What do the lines "Now let it work. Mischief , thou art afoot, Take thou what course thou wilt!" convey?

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litteacher8 | High School Teacher | (Level 3) Distinguished Educator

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Antony has spurred the crowd to chaos, and now he will watch what they do.

Antony has just given a speech in which he stirred up the crowd against the conspirators.  Remember that before Antony spoke, Brutus spoke.  Antony made sure that the crowd knew that Brutus gave him permission to speak, and then he made sure that the crowd knew exactly what happened to Caesar.  He points out exactly how they betrayed Caesar.

Throughout his speech, Antony seems to begin by saying that he supports Brutus and the others, but he uses the words “honorable men” sarcastically or ironically.  Pretty soon, he has the crowd eating out of his hand.  They are ready to condemn Brutus and the others.

ANTONY

Will you be patient? will you stay awhile?
I have o'ershot myself to tell you of it:
I fear I wrong the honourable men
Whose daggers have stabb'd Caesar; I do fear it.

Fourth Citizen

They were traitors: honourable men! (Act 3, Scene 2)

Antony shows them Caesar’s will, and Caesar’s body.  He tells them that Caesar loved them, and he was going to give them all money.  He also points to each stab wound and names a conspirator.  In doing so, he whips the crowd into such a frenzy against the conspirators that they begin to decide to tear their houses down and burn them.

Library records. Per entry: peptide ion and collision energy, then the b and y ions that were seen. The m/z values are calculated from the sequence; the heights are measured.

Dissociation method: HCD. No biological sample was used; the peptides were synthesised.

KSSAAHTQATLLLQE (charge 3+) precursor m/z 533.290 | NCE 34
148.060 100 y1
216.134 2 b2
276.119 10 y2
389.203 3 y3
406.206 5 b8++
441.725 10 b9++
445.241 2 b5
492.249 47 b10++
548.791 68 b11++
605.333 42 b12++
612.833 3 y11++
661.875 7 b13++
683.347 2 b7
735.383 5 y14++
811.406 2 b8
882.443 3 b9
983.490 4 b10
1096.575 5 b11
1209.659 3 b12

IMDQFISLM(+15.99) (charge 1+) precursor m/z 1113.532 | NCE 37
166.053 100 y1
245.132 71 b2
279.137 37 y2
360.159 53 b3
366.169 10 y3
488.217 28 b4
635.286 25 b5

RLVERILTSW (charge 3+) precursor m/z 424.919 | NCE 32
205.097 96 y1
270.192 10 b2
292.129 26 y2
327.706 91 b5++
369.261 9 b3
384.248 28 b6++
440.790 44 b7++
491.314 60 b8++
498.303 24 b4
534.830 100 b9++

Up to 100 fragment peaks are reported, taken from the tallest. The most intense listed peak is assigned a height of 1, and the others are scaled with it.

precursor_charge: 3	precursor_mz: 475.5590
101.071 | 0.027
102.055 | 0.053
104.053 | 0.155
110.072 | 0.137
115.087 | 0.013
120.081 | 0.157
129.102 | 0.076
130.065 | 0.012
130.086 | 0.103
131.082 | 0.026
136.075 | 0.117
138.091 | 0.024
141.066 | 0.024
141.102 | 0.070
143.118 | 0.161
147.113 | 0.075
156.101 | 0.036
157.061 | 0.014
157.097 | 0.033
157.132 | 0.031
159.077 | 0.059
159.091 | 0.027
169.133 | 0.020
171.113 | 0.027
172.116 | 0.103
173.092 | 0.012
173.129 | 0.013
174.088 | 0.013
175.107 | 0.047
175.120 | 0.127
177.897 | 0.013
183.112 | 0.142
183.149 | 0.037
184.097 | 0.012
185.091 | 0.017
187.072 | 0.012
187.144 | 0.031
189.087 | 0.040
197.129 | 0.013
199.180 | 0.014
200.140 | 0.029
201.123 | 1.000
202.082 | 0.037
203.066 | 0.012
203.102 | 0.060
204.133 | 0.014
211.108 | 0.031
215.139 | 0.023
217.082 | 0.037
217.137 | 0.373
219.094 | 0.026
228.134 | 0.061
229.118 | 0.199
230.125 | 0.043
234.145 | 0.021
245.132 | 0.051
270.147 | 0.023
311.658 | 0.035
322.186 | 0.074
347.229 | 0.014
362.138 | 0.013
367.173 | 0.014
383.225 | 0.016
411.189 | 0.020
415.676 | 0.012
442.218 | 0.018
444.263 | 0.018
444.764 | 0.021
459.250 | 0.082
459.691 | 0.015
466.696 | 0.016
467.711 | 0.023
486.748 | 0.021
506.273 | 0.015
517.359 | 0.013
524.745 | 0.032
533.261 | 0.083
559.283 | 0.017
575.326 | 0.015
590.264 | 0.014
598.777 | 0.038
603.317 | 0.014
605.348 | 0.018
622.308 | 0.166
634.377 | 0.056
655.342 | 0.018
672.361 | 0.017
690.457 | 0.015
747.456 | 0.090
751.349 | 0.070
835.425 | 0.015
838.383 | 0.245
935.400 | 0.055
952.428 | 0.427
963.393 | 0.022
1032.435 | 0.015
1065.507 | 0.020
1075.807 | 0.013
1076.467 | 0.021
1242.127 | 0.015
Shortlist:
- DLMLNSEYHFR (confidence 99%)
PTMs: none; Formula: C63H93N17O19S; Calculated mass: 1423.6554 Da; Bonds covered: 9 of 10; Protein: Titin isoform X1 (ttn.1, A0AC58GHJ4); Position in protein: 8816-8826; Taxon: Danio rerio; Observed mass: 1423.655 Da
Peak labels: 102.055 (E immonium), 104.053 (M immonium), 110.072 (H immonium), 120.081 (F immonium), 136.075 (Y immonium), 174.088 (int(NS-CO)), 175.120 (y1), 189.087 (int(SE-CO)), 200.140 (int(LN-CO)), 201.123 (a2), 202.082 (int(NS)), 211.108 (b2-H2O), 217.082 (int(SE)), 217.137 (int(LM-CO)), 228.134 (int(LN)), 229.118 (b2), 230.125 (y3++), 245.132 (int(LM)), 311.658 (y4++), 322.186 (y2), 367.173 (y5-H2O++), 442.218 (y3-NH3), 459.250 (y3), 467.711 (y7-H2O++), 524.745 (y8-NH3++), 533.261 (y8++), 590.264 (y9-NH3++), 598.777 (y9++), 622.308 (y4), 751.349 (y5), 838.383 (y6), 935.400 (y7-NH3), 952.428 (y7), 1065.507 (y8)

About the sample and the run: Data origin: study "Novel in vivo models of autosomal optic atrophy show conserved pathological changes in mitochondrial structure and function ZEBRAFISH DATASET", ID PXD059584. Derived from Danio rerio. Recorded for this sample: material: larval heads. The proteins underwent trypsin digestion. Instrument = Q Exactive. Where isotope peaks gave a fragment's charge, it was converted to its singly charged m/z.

First Citizen

Never, never. Come, away, away!
We'll burn his body in the holy place,
And with the brands fire the traitors' houses.
Take up the body.

Second Citizen

Go fetch fire.

Third Citizen

Pluck down benches.

Fourth Citizen

Pluck down forms, windows, any thing. (Act 3, Scene 2)

 Antony is pleased with this.  He did not need to do any violence against the conspirators himself.  This “mischief” will all be done for him.  He never directly tells the crowd to do anything.  All he does is incite them to violence by shamelessly playing on their love of Caesar.

Mark Antony was underestimated by Brutus, and here he pays the price.  Brutus did not kill him because he thought that Antony was just an arm of Caesar.  Then he let Antony speak, because he thought he was just an oaf and a playboy.  He underestimated Antony's ambition, and his oratory power.

In one speech, Antony ruined Brutus's stance with the people and any hopes he had of controlling Rome easily and without bloodshed.  Now, it is war.  Antony, on the other hand, hopes that he can easily step into Caesar's place with this speech.  He is forgetting one thing.  Caesar has an heir, not just in name, but in cunning and ambition.  Antony should not underestimate Octavius.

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